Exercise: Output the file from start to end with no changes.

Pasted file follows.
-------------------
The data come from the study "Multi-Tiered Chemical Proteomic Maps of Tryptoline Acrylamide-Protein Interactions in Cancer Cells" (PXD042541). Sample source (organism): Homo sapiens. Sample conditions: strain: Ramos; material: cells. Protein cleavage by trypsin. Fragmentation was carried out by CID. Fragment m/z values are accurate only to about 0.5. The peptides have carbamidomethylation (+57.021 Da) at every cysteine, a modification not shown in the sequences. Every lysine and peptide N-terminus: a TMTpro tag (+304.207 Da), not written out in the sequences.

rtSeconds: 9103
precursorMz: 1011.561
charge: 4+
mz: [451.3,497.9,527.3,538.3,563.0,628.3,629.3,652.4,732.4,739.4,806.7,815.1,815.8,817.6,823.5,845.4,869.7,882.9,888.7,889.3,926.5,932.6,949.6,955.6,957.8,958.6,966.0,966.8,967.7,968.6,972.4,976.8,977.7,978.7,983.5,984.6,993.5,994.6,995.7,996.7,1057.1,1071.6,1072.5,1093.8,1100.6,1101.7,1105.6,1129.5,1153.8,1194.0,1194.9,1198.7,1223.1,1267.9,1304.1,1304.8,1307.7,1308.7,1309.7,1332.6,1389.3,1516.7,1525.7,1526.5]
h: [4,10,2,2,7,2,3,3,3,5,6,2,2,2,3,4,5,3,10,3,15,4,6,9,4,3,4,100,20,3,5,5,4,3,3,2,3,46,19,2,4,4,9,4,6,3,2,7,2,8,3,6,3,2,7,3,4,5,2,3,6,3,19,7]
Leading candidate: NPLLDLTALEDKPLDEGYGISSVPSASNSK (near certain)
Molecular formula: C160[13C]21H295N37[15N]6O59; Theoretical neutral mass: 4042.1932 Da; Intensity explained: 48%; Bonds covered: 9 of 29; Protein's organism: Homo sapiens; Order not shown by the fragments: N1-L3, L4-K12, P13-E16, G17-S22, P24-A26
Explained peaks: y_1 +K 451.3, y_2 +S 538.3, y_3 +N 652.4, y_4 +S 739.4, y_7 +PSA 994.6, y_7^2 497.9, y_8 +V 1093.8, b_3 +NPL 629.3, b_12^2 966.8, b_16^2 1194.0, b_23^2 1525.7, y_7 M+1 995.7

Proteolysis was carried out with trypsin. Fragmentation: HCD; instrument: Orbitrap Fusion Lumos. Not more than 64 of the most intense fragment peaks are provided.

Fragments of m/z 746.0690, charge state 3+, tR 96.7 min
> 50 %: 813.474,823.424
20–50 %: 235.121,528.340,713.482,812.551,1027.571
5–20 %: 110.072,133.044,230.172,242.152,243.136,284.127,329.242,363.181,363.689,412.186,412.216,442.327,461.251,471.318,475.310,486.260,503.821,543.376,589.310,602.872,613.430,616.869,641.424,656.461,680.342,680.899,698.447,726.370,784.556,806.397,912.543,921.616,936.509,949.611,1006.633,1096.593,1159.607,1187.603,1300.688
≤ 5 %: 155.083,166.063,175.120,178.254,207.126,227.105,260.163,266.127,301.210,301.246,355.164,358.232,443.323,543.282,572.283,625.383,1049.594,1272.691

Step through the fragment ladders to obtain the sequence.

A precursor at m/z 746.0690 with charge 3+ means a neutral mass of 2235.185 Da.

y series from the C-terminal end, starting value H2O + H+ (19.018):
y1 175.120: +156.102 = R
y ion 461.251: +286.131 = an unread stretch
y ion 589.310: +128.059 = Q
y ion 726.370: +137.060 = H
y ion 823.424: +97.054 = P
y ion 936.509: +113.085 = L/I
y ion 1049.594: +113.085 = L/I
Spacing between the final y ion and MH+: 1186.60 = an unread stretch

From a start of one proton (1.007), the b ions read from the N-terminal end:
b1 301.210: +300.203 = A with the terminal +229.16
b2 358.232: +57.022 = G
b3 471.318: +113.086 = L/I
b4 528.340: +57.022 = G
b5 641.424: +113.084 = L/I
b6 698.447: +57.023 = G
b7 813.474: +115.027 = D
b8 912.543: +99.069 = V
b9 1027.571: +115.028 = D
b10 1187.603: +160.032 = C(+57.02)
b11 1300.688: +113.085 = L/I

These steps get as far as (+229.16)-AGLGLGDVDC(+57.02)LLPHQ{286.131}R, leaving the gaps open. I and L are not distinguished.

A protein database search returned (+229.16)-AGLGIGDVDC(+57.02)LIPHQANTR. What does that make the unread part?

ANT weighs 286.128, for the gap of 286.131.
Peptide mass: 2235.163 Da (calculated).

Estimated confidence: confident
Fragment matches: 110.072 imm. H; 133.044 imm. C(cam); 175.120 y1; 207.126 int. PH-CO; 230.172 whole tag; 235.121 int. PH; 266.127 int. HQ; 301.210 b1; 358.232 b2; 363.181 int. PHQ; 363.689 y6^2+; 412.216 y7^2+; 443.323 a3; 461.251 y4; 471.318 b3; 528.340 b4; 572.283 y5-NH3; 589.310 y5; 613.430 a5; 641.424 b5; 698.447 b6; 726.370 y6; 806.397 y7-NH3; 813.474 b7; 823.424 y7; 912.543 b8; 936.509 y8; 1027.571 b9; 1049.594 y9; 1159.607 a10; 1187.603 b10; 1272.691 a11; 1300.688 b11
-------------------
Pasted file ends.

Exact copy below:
The data come from the study "Multi-Tiered Chemical Proteomic Maps of Tryptoline Acrylamide-Protein Interactions in Cancer Cells" (PXD042541). Sample source (organism): Homo sapiens. Sample conditions: strain: Ramos; material: cells. Protein cleavage by trypsin. Fragmentation was carried out by CID. Fragment m/z values are accurate only to about 0.5. The peptides have carbamidomethylation (+57.021 Da) at every cysteine, a modification not shown in the sequences. Every lysine and peptide N-terminus: a TMTpro tag (+304.207 Da), not written out in the sequences.

rtSeconds: 9103
precursorMz: 1011.561
charge: 4+
mz: [451.3,497.9,527.3,538.3,563.0,628.3,629.3,652.4,732.4,739.4,806.7,815.1,815.8,817.6,823.5,845.4,869.7,882.9,888.7,889.3,926.5,932.6,949.6,955.6,957.8,958.6,966.0,966.8,967.7,968.6,972.4,976.8,977.7,978.7,983.5,984.6,993.5,994.6,995.7,996.7,1057.1,1071.6,1072.5,1093.8,1100.6,1101.7,1105.6,1129.5,1153.8,1194.0,1194.9,1198.7,1223.1,1267.9,1304.1,1304.8,1307.7,1308.7,1309.7,1332.6,1389.3,1516.7,1525.7,1526.5]
h: [4,10,2,2,7,2,3,3,3,5,6,2,2,2,3,4,5,3,10,3,15,4,6,9,4,3,4,100,20,3,5,5,4,3,3,2,3,46,19,2,4,4,9,4,6,3,2,7,2,8,3,6,3,2,7,3,4,5,2,3,6,3,19,7]
Leading candidate: NPLLDLTALEDKPLDEGYGISSVPSASNSK (near certain)
Molecular formula: C160[13C]21H295N37[15N]6O59; Theoretical neutral mass: 4042.1932 Da; Intensity explained: 48%; Bonds covered: 9 of 29; Protein's organism: Homo sapiens; Order not shown by the fragments: N1-L3, L4-K12, P13-E16, G17-S22, P24-A26
Explained peaks: y_1 +K 451.3, y_2 +S 538.3, y_3 +N 652.4, y_4 +S 739.4, y_7 +PSA 994.6, y_7^2 497.9, y_8 +V 1093.8, b_3 +NPL 629.3, b_12^2 966.8, b_16^2 1194.0, b_23^2 1525.7, y_7 M+1 995.7

Proteolysis was carried out with trypsin. Fragmentation: HCD; instrument: Orbitrap Fusion Lumos. Not more than 64 of the most intense fragment peaks are provided.

Fragments of m/z 746.0690, charge state 3+, tR 96.7 min
> 50 %: 813.474,823.424
20–50 %: 235.121,528.340,713.482,812.551,1027.571
5–20 %: 110.072,133.044,230.172,242.152,243.136,284.127,329.242,363.181,363.689,412.186,412.216,442.327,461.251,471.318,475.310,486.260,503.821,543.376,589.310,602.872,613.430,616.869,641.424,656.461,680.342,680.899,698.447,726.370,784.556,806.397,912.543,921.616,936.509,949.611,1006.633,1096.593,1159.607,1187.603,1300.688
≤ 5 %: 155.083,166.063,175.120,178.254,207.126,227.105,260.163,266.127,301.210,301.246,355.164,358.232,443.323,543.282,572.283,625.383,1049.594,1272.691

Step through the fragment ladders to obtain the sequence.

A precursor at m/z 746.0690 with charge 3+ means a neutral mass of 2235.185 Da.

y series from the C-terminal end, starting value H2O + H+ (19.018):
y1 175.120: +156.102 = R
y ion 461.251: +286.131 = an unread stretch
y ion 589.310: +128.059 = Q
y ion 726.370: +137.060 = H
y ion 823.424: +97.054 = P
y ion 936.509: +113.085 = L/I
y ion 1049.594: +113.085 = L/I
Spacing between the final y ion and MH+: 1186.60 = an unread stretch

From a start of one proton (1.007), the b ions read from the N-terminal end:
b1 301.210: +300.203 = A with the terminal +229.16
b2 358.232: +57.022 = G
b3 471.318: +113.086 = L/I
b4 528.340: +57.022 = G
b5 641.424: +113.084 = L/I
b6 698.447: +57.023 = G
b7 813.474: +115.027 = D
b8 912.543: +99.069 = V
b9 1027.571: +115.028 = D
b10 1187.603: +160.032 = C(+57.02)
b11 1300.688: +113.085 = L/I

These steps get as far as (+229.16)-AGLGLGDVDC(+57.02)LLPHQ{286.131}R, leaving the gaps open. I and L are not distinguished.

A protein database search returned (+229.16)-AGLGIGDVDC(+57.02)LIPHQANTR. What does that make the unread part?

ANT weighs 286.128, for the gap of 286.131.
Peptide mass: 2235.163 Da (calculated).

Estimated confidence: confident
Fragment matches: 110.072 imm. H; 133.044 imm. C(cam); 175.120 y1; 207.126 int. PH-CO; 230.172 whole tag; 235.121 int. PH; 266.127 int. HQ; 301.210 b1; 358.232 b2; 363.181 int. PHQ; 363.689 y6^2+; 412.216 y7^2+; 443.323 a3; 461.251 y4; 471.318 b3; 528.340 b4; 572.283 y5-NH3; 589.310 y5; 613.430 a5; 641.424 b5; 698.447 b6; 726.370 y6; 806.397 y7-NH3; 813.474 b7; 823.424 y7; 912.543 b8; 936.509 y8; 1027.571 b9; 1049.594 y9; 1159.607 a10; 1187.603 b10; 1272.691 a11; 1300.688 b11